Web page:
Young men and women, who have reached their prime to get married, tend to lose suitors who seek their hands in marriage or accept marriage proposals from such a family. According to many existing traditions in Ghana, and across Africa, to marry from a family with a trace of mental illness, indicates bad luck in one's marital home, or sometimes as it is considered hereditary, the possibility of a child inheriting it is there.

In view of this, many families, in order not to lose respect or be ridiculed, tend to hide the mentally ill person far away from the family, and from society. Many of these mentally ill people live the rest of their lives on the streets, with no one knowing where they really come from.

Mentally ill and prayer camps
In most cases the mentally disordered individual loses every economic livelihood due to existing conditions, and as a result, family members have to take up the responsibility of taking care of every expense of the individual. As it is expensive to take care of the individual, medical bills, coupled with feeding the family member, in most cases, some families prefer to keep the individual in a prayer camp, where there will be no charges whatsoever.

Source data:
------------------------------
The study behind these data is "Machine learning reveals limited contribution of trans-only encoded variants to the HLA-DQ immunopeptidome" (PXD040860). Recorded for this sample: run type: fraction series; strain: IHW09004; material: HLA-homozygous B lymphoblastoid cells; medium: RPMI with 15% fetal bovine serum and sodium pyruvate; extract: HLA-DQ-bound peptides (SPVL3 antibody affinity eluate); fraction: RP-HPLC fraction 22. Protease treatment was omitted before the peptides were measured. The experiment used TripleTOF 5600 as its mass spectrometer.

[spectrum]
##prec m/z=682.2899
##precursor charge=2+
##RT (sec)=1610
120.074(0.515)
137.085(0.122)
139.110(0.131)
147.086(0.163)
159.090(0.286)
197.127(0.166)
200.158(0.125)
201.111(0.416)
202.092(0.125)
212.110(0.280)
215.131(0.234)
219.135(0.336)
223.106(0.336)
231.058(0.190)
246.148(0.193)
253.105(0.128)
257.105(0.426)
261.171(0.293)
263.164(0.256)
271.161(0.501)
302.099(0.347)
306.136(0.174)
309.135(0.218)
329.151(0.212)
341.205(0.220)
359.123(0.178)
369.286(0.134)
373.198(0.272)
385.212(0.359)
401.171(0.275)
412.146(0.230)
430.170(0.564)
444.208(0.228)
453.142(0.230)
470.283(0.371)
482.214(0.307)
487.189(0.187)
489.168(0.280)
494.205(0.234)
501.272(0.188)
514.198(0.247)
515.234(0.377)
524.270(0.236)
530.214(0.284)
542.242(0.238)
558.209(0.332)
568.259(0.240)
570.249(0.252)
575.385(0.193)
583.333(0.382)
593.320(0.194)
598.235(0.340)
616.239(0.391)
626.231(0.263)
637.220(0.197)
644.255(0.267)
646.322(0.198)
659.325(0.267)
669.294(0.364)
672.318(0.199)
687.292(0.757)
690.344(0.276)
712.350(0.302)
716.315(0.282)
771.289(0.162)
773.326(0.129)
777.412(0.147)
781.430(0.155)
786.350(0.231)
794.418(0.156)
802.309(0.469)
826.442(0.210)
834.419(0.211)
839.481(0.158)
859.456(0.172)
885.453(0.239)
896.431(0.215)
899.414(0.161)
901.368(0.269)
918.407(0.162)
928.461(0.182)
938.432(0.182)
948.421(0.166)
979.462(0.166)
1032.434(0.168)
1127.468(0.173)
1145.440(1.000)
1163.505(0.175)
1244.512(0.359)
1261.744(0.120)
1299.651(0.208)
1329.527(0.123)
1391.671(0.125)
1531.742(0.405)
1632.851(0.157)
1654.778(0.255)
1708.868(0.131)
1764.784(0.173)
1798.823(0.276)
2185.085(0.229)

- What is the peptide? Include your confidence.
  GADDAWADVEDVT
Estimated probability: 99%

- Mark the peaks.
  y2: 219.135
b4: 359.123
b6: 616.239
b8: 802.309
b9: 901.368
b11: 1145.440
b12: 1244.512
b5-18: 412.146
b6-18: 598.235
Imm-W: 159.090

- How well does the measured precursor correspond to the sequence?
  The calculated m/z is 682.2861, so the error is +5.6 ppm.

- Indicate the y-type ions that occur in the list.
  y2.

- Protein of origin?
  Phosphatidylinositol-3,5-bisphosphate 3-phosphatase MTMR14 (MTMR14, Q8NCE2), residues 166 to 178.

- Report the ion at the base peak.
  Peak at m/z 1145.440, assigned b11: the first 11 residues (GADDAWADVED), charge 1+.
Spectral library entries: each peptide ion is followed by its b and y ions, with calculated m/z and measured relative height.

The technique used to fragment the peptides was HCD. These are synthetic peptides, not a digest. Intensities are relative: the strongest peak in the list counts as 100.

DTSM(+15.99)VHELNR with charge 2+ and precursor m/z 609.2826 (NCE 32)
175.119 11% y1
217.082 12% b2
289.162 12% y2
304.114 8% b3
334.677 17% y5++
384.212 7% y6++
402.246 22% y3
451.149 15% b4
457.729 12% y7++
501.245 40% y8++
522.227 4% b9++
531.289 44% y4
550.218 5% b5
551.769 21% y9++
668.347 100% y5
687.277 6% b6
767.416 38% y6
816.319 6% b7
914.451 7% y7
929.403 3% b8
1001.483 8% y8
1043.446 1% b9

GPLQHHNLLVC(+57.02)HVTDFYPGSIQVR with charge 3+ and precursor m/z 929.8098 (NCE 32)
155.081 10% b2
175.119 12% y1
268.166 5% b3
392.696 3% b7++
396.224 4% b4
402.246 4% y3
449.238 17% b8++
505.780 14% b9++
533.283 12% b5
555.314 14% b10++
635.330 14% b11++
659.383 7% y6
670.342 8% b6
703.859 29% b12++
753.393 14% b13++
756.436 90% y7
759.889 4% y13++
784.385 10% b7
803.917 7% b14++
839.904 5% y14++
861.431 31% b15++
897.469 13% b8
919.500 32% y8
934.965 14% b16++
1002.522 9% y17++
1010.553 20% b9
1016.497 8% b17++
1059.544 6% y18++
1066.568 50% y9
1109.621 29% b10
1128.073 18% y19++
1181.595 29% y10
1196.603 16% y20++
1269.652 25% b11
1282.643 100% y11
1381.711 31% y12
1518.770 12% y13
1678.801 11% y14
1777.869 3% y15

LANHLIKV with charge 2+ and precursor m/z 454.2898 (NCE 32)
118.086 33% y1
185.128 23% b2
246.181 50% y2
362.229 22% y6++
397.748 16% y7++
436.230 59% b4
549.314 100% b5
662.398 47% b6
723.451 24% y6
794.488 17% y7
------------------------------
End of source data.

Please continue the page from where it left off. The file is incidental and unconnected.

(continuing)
Moreover, with all the existing psychiatric hospitals located in the southern part of the country, family members have to transport the individual from the northern parts of the country to the south by road, which takes about 12 hours. Some family members, who will not want to waste money, time and energy, would prefer to leave the individual in a prayer camp in the northern part of the country, where they reside.

Mentally disordered people are victims of all kinds of abuses, even in prayer camps, where it is assumed that one can find refuge. Many families, in order to get rid of the shame and a find a way of being helped, prefer to leave the mentally ill relative in a prayer camp, since the illness is considered a spiritual attack, where no medical attention can help, but only God and prayers.

Treatment at prayer camps